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Today’s News - Monday, September 14, 2015

•   Heathcote takes a long, fascinating look at how starchitects are changing NYC's skyline with "a catwalk of anorexic skinnyscrapers" and the "turbocharged" development along the High Line: "The question is what these starry names are able to contribute to the cityscape - beyond marketing and profit."

•   Betsky ponders the future of this year's Carbuncle Cup winner, and "how wonderful it would be if" the U.S. had a similar award - showing what is truly bad gives you a chance to talk about what is good" (and "a little nip and tuck" for the Walkie-Talkie might be in order).

•   Environmental psychologist and neuroscientist Ellard presents studies that show why boring streetscapes "are exerting a measurable effect on our behavior, and likely our brains," proving "the prudent design of city streets and buildings is a matter of public health."

•   Galan-Diaz and Martens explain why "architecture's brief love affair" with environmental psychology in the '70s should be revived: "If 21st-century buildings are to be fit for purpose, psychologists need consulted much more often" - otherwise we'll end up "pulling down today's new buildings in much the same way as we are pulling down many of our post-war developments now."

•   Davidson pens an ode to the artisans restoring St. Patrick's Cathedral: builders of luxury towers complain "that it's too expensive or impractical to revive the craftsmanship of yore" - it's "so much more efficient to order curtain walls from China," but "projects like this one give the lie to that self-serving shrug."

•   A great profile of David Waggonner: "the urban and environmental architect who wants New Orleans to come to terms with the fact it is a delta city" (and should look more like Amsterdam).

•   Zacks takes a long look at "how a band of 'dirty little artists'" landed on "the front lines of urban renewal," sparking "a vexed discourse about race, economic disparity, and neighborhood change that resonates today" (bolt cutters and a black trench coat included).

•   Ulam offers an in-depth look at "an era of urban renewal" in the South Bronx, "still recovering from the dark days of the 1970s."

•   Hagberg previews the ideas on housing to be presented at the Chicago Architecture Biennial: "These projects are all 'capital-A Architecture' - each of these architects is trying to figure out what people need emotionally, intuitively, and physically, and then provide that in built form."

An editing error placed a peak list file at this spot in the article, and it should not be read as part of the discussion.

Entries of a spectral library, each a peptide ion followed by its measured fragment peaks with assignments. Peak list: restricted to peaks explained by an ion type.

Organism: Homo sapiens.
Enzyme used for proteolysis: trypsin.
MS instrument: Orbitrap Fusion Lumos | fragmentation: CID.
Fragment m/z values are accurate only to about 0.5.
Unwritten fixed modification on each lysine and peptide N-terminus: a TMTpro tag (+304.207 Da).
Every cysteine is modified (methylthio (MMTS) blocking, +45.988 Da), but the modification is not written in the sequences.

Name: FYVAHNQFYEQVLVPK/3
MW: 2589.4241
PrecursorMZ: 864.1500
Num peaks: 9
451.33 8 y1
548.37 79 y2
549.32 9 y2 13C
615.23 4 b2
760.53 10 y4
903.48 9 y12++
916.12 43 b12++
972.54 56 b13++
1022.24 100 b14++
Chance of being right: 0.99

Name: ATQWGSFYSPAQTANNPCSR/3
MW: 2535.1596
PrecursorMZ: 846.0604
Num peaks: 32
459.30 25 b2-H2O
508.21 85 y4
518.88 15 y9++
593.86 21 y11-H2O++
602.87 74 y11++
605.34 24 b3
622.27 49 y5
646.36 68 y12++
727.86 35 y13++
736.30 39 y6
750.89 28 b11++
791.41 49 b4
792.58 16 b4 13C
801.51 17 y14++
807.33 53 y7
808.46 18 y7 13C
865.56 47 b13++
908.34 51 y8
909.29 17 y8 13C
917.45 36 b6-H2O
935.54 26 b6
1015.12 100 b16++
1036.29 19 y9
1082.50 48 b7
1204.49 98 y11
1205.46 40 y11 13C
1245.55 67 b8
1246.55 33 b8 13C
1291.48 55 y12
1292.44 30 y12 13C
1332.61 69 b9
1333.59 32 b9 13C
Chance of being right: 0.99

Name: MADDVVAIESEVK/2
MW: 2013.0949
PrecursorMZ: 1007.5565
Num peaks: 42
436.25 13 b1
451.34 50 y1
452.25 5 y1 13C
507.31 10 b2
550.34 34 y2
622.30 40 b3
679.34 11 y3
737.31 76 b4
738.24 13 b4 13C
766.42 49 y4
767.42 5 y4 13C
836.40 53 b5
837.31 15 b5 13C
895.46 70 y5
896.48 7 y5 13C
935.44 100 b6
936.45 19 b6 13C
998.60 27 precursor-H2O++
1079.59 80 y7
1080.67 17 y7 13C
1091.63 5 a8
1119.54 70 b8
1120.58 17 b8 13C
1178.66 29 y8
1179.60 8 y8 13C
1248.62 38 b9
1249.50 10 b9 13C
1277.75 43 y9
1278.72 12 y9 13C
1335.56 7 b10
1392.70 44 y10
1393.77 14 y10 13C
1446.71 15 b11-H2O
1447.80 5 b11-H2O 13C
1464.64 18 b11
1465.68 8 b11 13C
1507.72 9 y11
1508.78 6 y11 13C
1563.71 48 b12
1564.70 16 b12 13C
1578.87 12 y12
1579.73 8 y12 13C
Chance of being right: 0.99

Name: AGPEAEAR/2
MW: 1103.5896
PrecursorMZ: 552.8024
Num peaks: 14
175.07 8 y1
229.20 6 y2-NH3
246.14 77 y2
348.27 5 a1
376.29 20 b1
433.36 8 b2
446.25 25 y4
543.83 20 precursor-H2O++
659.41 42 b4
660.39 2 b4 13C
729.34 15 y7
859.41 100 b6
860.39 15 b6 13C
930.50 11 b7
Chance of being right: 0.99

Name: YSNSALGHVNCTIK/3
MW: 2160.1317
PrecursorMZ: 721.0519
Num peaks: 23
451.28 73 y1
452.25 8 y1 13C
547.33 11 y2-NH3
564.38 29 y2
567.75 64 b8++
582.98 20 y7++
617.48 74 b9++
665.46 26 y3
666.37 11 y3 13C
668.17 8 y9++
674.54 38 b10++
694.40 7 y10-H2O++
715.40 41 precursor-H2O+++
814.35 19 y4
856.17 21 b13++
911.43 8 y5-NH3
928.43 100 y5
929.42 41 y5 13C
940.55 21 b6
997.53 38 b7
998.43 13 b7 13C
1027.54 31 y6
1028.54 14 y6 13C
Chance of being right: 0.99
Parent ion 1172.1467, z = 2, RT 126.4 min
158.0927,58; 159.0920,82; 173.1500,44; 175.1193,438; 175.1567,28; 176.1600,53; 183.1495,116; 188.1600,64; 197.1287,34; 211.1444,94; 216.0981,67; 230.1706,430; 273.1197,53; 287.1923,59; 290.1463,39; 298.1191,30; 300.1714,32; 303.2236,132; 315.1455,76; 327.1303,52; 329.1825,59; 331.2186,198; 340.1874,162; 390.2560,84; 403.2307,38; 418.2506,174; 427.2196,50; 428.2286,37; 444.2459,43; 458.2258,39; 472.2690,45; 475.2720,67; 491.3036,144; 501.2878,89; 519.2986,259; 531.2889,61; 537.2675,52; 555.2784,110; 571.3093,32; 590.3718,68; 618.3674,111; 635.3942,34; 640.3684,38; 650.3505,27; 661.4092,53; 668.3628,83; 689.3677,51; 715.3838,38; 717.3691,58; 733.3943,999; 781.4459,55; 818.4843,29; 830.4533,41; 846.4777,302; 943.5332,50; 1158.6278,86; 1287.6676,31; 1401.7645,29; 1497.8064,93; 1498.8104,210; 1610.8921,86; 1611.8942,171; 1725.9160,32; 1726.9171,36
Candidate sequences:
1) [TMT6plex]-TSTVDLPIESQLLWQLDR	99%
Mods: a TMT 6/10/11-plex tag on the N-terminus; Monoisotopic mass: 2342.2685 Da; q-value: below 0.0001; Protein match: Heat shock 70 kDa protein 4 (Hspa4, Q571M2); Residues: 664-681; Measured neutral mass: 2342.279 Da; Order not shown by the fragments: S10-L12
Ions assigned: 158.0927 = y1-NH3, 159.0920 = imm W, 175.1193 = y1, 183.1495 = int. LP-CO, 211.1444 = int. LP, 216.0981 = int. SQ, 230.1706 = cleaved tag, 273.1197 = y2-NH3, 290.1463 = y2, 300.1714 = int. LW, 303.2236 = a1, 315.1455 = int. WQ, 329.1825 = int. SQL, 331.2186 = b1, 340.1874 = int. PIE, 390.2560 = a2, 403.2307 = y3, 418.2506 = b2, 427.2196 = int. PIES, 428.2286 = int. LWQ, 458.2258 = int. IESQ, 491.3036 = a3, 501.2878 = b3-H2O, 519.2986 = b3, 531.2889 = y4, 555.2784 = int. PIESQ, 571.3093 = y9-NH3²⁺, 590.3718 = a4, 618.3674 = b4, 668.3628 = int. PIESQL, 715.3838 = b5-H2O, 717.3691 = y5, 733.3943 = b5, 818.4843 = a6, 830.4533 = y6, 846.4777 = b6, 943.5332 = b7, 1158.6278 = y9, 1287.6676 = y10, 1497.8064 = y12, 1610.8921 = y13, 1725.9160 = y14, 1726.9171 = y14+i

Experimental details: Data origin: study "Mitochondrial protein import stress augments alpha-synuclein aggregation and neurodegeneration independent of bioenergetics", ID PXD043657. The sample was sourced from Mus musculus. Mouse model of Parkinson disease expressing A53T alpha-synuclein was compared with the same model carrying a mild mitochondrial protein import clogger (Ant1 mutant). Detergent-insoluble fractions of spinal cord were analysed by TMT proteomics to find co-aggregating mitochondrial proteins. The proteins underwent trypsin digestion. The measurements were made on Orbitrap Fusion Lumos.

•   Kamin cheers Chicago's new Chinatown library by SOM: it "is everything its banal, prototype predecessors are not" - it is "a memorable design" that "used common, off-the-shelf materials to achieve uncommon results."

•   Gehry is making his mark in L.A.'s Watts with a pro-bono design for the Children's Institute Inc.: "It's simple, it's direct, it has a nice humanity about it," he says ("shining metal roofs at Gehry-esque angles" included).

•   Bernstein gets a sneak peek at DS+R's McMurtry Building for the Department of Art & Art History at Stanford University: "a grab-bag program led to a joyful explosion of formal invention" (with scouting shots by Iwan Baan, no less).

•   Maltzan takes on a new public plaza for the Segerstrom Center for the Arts in Costa Mesa, CA, along with a new Center for Dance and Innovation, creating "a revamped model for civic engagement."

•   Hume hails Cormier's new Berczy Park in Toronto that "will let fun flow" with "something for everyone" (including dogs!).

•   King picks his favorite in the batch of "top-notch events" during this month's Architecture and the City Festival in San Francisco: "'Play: Design in Action.' Which means, well, pretty much anything in this age of work = play = live."

•   Good reason to head to Denmark and Montreal this week: RISING Architecture Week: "Growing Cities" + 2nd Circuit Index-Design Montréal.

•   Eyefuls of winners in the 6th annual Cocktail Napkin Sketch Contest (cool time-lapse video included).

•   One we couldn't resist: 2 round-up's of stunning images from Burning Man ("a few gorgeous snaps from Bjarke Ingels are just the start").

•   Call for entries: Design Trust's Call for Fellows in Urban Design, Green Infrastructure, and Lighting + San Juan Cruise Hub international architectural competition for students and young architects.



  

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